Capping U.S. Drug Prices by Factoring in What Other Countries Pay

Legislation proposed by Congressman Pallone could save tens of millions of dollars annually for taxpayer-funded health plans like Medicare
“The cost of prescription drugs has skyrocketed,” Pallone said.

The federal government would negotiate the price of dozens of costly drugs each year, under legislation proposed by Rep. Frank Pallone, (D-NJ), and U.S. prices would be calibrated to those paid by a half-dozen other wealthy countries.

Pallone joined health care advocates in Long Branch on Monday to rally support for his bill, which would drive down the cost of prescription medications and could save tens of millions of dollars a year for taxpayer-funded health plans like Medicare.

The proposal also would allow private insurance companies purchase pharmaceuticals at the lower, government-negotiated prices; cap pharmaceutical spending for Medicare; and limit out-of-pocket expenses for seniors and individuals with disabilities.

“The cost of prescription drugs has skyrocketed,” Pallone said. “I hear about this more than any other issue,” he added, “and not just from seniors, but from the public at large.”

Too expensive to take as prescribed

According to AARP, which joined the event and has launched a campaign to address the issue, the annual cost of prescription drugs in New Jersey rose nearly 58 percent between 2012 and 2017. By that point, nearly one in four residents was skipping or splitting doses to save money. (NJ Spotlight will host a roundtable discussion on prescription drug pricing on October 18, sponsored in part by AARP.)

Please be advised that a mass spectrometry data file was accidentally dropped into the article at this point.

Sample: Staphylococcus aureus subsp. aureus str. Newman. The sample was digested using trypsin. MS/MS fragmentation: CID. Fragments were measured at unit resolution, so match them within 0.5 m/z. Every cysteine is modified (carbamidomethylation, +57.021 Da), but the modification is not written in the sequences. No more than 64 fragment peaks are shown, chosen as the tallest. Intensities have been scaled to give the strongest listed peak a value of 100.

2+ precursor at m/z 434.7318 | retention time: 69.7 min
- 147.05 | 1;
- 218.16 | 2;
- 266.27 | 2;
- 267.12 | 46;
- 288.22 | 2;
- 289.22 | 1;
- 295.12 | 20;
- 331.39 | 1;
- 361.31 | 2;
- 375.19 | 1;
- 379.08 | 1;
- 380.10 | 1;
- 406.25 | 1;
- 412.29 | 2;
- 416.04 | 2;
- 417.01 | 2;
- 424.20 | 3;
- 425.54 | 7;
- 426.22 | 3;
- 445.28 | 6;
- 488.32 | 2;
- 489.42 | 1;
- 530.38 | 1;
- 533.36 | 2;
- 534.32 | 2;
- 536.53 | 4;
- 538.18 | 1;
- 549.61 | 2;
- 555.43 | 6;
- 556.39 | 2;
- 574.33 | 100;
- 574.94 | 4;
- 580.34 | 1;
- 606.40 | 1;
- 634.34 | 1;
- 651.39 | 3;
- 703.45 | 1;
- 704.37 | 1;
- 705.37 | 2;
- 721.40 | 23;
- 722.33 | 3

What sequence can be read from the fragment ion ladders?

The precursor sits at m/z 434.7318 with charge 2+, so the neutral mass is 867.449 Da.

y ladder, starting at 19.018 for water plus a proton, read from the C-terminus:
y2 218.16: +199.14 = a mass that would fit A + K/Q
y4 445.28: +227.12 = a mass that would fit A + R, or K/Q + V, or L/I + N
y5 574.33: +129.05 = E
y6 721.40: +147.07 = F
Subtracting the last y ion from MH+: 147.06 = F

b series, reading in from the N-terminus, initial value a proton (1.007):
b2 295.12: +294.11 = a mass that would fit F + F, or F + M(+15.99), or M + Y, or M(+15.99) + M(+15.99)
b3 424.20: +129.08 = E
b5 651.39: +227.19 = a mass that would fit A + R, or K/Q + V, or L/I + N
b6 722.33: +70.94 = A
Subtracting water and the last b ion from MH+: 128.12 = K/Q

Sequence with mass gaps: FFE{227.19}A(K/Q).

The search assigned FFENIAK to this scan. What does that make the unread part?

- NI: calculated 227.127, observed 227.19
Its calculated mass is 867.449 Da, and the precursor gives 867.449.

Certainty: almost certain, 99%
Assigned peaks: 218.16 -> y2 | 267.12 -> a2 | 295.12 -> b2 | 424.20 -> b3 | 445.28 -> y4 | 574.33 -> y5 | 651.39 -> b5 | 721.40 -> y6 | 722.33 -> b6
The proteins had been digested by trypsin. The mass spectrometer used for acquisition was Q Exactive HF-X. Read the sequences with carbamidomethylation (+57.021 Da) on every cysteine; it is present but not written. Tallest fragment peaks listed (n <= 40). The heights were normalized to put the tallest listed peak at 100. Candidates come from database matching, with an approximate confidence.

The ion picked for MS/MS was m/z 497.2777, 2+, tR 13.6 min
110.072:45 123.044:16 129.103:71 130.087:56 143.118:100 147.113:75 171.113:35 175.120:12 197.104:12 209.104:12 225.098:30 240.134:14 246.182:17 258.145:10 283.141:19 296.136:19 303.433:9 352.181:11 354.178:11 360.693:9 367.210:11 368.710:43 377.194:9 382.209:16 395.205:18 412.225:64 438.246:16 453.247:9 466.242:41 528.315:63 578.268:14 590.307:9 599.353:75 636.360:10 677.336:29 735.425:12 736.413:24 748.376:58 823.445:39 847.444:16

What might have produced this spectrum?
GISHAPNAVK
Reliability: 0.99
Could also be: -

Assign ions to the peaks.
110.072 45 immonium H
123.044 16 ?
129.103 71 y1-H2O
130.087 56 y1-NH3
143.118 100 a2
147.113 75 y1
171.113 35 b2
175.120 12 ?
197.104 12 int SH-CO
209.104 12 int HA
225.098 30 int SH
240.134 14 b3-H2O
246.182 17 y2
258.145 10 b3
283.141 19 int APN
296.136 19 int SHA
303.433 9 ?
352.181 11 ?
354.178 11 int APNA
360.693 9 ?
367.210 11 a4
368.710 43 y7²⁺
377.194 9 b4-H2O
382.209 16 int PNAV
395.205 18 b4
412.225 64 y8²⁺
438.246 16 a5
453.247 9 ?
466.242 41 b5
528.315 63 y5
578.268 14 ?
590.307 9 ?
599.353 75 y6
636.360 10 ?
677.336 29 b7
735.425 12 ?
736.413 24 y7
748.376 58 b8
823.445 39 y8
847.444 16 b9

“In a country like ours, that’s just unacceptable,” said Pallone, who has worked with members of both parties over the years to reduce the cost of prescription drugs.

Under the new legislation, which was introduced in mid-September and faces a long and challenging road to become law, federal officials would target at least 25 of the most expensive medications each year and work with their manufacturers to reach an equitable deal, pegged to the average price paid by a half-dozen other countries: Australia, Canada, France, Germany, Japan and the United Kingdom. Insurance companies that refused to negotiate with the U.S. government would face enormous, escalating fines.

Medicare — which includes 1.7 million New Jersey seniors — would be allowed to purchase the drugs at the negotiated price, reducing the costs for taxpayers who support these plans. The bill would also force drugmakers to offer products at these lower prices to commercial insurance companies; more than 4 million Garden State residents are protected by commercial plans. (In state-run Medicaid — which insures 1.8 million New Jerseyans — drug costs are controlled by other factors, including the wholesale price paid by pharmacies.)

In addition, the proposal would limit annual price hikes to less than the rate of inflation for more than 8,000 drugs covered by Medicare, and would force insurance companies to refund the federal government if they exceeded this cap. The bill would also set a $2,000 limit on out-of-pocket spending on prescription drugs for Medicare members nationwide.

No love lost among drugmakers